Skip to main content

Retirement Saving Tips for Self-Employed Canadians

Retirement Saving Tips for Self-Employed Canadians

There are many ways of describing a self-employed individual, including gig worker, freelancer, and contract worker; even if you are working for an employer but own an income-generating side hustle, you still fall within the “self-employed” category.

If you are self-employed in Canada, or are thinking of becoming self-employed, saving for retirement is a do-it-yourself job—here are some retirement saving tips that your future will thank you for.

Pay Yourself First

“Pay yourself first” is one of the primary principles of personal finance—meaning, you should pay your own savings and investment accounts first before reinvesting into your business. It’s nice to look after your clients and offer additional products and services for free, but you have to prioritize paying your future self who will thank you for it.

Ensure You are Paying Yourself Enough and Raise Rates when Appropriate

If you are self-employed, your income typically depends on your hourly or project rates—ensure those rates mean you are paying yourself enough. Just because you are self-employed doesn’t mean you have to settle for a rate that barely justifies your expertise and experience. There may be a point at which you need to raise your rates.

Whether you are a self-employed corporate lawyer, realtor, software developer, creative producer, or other, there is a reason you have chosen to be self-employed. Ultimately, your rates are determined by your expertise, experience, supply, and demand.

Make sure you are up-to-date with the latest market rates and test for higher rates at appropriate times. If you are fully booked and are turning away new clients, that may be a sign that you are in a position to charge more.

Decide How Much to Save

After you have set aside money for income taxes (you’ll be taxed on your gross income; here are up-to-date Canadian federal tax rates), CPP and EI, and the right insurance coverage (like health, life, long-term disability and ADD insurance, which are usually provided by an employer), you’ll need to decide how much to save.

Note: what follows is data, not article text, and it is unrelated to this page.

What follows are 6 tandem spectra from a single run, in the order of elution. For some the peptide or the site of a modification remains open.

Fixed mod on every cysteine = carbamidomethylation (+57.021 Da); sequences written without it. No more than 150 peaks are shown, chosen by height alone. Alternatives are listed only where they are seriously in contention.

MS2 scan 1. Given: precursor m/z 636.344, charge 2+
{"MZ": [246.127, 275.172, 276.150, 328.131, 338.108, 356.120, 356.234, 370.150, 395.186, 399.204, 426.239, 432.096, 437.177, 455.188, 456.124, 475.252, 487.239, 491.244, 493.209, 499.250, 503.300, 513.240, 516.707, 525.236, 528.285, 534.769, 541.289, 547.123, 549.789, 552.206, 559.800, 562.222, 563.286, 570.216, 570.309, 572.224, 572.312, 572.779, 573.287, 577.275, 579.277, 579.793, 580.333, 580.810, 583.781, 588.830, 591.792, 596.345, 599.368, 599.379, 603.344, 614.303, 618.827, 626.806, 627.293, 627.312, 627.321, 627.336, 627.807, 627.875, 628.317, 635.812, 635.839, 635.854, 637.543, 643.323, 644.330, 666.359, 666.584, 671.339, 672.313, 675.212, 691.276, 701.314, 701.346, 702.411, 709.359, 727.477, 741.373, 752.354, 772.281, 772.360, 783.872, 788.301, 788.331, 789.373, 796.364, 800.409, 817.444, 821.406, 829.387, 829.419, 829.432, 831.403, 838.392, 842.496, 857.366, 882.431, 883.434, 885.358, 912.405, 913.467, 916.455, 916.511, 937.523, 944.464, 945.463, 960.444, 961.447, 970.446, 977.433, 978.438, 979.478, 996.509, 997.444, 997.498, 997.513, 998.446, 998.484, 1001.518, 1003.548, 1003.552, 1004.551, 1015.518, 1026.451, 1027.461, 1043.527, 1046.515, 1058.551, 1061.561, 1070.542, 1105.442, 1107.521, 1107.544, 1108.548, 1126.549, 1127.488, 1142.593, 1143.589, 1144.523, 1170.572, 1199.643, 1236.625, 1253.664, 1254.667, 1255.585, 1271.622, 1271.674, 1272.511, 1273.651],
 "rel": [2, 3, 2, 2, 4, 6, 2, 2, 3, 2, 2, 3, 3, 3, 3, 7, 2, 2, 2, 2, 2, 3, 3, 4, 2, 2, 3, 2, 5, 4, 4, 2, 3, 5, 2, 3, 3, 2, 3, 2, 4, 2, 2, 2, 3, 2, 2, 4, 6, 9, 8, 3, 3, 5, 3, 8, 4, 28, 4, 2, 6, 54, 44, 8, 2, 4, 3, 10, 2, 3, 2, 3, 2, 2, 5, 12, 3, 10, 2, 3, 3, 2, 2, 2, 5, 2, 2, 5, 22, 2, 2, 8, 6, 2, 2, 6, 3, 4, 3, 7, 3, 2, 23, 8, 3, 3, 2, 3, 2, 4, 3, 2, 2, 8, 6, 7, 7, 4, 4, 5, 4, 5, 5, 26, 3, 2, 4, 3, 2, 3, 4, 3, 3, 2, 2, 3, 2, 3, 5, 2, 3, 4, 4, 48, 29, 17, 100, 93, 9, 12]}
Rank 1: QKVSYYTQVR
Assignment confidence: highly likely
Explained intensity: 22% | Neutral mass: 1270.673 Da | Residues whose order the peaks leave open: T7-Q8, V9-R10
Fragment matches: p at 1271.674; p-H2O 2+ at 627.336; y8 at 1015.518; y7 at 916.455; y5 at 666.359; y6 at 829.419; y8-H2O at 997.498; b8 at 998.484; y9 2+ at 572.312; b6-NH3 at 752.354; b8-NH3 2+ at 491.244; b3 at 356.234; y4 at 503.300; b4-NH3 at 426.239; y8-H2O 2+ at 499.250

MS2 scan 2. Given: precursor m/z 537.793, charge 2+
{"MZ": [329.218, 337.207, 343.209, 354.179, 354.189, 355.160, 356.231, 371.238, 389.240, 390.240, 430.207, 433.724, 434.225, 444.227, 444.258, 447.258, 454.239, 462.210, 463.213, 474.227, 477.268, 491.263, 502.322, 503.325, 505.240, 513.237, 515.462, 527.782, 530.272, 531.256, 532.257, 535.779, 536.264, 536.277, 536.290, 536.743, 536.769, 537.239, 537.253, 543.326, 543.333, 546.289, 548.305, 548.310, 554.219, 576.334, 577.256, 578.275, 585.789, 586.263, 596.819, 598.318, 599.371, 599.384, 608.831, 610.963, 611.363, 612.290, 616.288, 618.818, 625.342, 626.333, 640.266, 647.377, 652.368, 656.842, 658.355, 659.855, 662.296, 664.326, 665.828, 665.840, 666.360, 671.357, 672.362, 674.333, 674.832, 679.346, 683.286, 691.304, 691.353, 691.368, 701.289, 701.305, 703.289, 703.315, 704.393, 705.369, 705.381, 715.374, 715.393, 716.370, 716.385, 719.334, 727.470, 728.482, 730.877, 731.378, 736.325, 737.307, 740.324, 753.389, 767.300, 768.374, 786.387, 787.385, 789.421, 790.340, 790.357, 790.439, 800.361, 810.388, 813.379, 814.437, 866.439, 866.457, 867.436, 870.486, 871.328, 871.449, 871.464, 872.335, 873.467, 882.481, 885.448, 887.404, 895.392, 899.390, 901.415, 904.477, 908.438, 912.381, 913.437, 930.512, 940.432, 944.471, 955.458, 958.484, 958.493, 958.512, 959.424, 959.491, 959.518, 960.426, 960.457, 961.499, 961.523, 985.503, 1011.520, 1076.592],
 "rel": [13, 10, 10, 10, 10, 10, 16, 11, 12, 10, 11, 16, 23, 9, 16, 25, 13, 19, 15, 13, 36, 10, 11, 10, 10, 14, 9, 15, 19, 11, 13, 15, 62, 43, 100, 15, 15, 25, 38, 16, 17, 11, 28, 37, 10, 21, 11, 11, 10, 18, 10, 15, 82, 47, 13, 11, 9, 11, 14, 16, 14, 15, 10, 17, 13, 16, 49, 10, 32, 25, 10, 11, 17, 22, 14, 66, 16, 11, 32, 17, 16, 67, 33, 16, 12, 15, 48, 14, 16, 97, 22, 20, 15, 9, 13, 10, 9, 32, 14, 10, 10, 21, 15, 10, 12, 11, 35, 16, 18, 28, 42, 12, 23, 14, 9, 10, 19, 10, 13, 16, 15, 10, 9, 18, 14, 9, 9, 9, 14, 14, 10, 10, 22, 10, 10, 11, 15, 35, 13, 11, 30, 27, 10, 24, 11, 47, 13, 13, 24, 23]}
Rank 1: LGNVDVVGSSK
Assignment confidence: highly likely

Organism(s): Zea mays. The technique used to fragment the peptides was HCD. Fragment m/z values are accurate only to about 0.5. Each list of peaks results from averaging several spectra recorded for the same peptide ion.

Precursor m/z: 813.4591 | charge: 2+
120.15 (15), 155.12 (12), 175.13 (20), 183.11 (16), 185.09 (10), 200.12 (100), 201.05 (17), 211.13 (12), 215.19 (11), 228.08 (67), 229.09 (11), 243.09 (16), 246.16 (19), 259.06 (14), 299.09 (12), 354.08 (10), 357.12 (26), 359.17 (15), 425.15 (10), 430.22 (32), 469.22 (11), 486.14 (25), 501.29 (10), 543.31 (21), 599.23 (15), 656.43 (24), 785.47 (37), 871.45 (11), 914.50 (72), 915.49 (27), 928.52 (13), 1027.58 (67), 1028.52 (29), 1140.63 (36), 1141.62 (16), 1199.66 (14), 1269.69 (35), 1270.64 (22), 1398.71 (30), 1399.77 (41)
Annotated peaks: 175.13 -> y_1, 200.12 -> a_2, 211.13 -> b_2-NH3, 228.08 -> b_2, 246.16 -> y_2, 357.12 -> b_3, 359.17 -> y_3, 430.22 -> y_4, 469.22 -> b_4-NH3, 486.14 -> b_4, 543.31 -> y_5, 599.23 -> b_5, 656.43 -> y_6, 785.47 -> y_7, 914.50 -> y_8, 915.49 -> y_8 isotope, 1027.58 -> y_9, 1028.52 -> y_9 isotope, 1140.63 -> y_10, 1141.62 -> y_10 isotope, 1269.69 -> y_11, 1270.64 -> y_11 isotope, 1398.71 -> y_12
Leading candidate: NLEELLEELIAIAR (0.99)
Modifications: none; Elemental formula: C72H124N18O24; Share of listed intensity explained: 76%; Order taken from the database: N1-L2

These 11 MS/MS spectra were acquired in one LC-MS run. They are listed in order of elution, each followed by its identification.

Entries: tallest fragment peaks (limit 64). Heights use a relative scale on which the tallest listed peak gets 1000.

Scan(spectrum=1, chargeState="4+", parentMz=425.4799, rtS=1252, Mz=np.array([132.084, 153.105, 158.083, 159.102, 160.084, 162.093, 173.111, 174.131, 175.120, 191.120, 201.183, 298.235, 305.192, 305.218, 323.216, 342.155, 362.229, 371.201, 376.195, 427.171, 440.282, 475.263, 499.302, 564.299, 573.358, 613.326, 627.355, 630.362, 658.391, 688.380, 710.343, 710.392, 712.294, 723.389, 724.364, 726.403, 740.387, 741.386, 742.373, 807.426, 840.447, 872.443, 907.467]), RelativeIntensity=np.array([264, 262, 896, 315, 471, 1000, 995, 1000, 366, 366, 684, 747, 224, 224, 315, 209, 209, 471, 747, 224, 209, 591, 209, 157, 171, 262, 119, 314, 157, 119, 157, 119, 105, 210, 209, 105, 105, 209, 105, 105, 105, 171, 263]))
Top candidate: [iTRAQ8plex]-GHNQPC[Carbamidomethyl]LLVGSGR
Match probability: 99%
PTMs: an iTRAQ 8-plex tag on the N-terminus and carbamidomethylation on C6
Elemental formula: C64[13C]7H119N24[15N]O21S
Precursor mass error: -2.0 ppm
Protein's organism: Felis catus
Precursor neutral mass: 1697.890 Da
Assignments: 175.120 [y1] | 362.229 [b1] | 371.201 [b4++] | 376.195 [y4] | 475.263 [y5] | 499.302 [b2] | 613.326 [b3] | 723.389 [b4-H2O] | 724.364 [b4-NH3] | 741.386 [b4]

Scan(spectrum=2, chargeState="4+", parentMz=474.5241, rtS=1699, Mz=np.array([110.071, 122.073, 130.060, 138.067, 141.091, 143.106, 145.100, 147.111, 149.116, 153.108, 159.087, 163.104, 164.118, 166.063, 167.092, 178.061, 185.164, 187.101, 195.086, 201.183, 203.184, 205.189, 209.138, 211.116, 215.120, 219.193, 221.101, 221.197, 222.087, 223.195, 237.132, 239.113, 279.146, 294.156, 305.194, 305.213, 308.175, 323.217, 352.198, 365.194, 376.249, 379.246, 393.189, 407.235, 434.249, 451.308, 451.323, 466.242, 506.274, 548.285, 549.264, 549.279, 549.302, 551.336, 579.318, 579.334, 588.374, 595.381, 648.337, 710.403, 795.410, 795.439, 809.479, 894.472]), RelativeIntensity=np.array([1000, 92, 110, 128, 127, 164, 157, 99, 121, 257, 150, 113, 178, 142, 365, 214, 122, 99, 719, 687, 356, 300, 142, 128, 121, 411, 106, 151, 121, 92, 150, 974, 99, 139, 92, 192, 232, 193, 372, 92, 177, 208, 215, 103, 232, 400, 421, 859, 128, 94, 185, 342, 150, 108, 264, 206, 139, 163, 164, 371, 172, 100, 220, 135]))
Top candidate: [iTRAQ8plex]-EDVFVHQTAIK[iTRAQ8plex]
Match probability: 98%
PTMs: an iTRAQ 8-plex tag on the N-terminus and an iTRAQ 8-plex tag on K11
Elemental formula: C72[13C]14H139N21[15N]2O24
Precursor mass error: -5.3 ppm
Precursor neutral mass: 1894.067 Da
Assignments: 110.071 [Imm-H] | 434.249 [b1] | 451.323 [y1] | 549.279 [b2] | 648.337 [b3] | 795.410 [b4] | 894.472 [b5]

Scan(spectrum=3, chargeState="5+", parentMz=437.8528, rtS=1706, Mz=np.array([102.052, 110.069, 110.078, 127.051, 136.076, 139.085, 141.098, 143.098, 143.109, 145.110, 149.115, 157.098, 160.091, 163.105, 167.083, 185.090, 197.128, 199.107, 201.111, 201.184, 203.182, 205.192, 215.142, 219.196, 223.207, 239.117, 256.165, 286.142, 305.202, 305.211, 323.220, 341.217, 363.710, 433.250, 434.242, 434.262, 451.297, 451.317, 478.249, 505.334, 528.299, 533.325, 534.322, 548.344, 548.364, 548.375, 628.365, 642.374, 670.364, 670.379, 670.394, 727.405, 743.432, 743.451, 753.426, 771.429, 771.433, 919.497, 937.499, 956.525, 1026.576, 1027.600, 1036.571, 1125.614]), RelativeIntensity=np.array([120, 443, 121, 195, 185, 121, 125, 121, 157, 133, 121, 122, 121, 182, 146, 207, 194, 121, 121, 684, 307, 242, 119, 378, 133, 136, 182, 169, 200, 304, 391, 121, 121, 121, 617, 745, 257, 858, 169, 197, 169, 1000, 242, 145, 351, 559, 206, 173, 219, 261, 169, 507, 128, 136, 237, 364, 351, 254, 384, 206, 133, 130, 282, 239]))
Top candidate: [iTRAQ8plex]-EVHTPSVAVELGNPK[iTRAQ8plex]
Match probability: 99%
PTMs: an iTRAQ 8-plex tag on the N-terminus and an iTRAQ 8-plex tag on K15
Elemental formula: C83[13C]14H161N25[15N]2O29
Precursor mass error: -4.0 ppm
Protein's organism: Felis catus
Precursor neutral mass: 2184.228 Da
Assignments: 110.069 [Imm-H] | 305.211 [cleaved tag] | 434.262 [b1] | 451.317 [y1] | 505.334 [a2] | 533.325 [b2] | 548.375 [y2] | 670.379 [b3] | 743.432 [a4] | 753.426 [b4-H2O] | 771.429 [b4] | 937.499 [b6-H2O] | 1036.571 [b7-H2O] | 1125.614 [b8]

As a general rule of thumb, you’ll need about 25 times your anticipated annual income to retire on. Note, this is a very simplistic equation and varies by individual lifestyle desires at retirement.

Invest for Your Retirement

25 times your anticipated annual income may sound daunting, and that’s why you should consider investing to let your savings snowball through the power of compounding, which is a lot faster than if you leave it in a savings account. For most, investing within a tax-advantaged investment account like an RRSP or TFSA is the way to go.

Last and Most Important Saving Tip For The Self-Employed

As a self-employed individual, your income can be unpredictable and it may be easy to overlook regular contributions for retirement savings—which is why it is smart to prioritize your retirement funds by allocating some to your RRSP or TFSA first, ideally automatically from your personal bank account so that you do not forget. This requires financial discipline but will help you save time as you juggle the various tasks involved in your daily operations—and ultimately ensure you meet your savings goals.

Preserve and Build Your Wealth with Bloom

As automated forms of investment management services become more widely available, personal investment management may be done autonomously through an online investment platform. Though this may be quick and easy, there may come a time when you would like a more personalized approach by working with a professional investment manager who can help you preserve and grow the wealth that you’ve worked so hard to accumulate.

At Bloom Investment Counsel, Inc., your financial situation is private, personal and unique—and so is your investment portfolio. Visit Bloom’s website to learn more about how we help our clients preserve and grow wealth.

Follow Bloom Investment Counsel, Inc. on LinkedIn to stay up to date on our most recent articles.

This content is provided for general informational purposes only and does not constitute financial, investment, tax, legal or accounting advice nor does it constitute an offer or solicitation to buy or sell any securities referred to. Individual circumstances and current events are critical to sound investment planning; anyone wishing to act on this content should consult with his or her financial partner or advisor.

Leave a Reply

Your email address will not be published. Required fields are marked *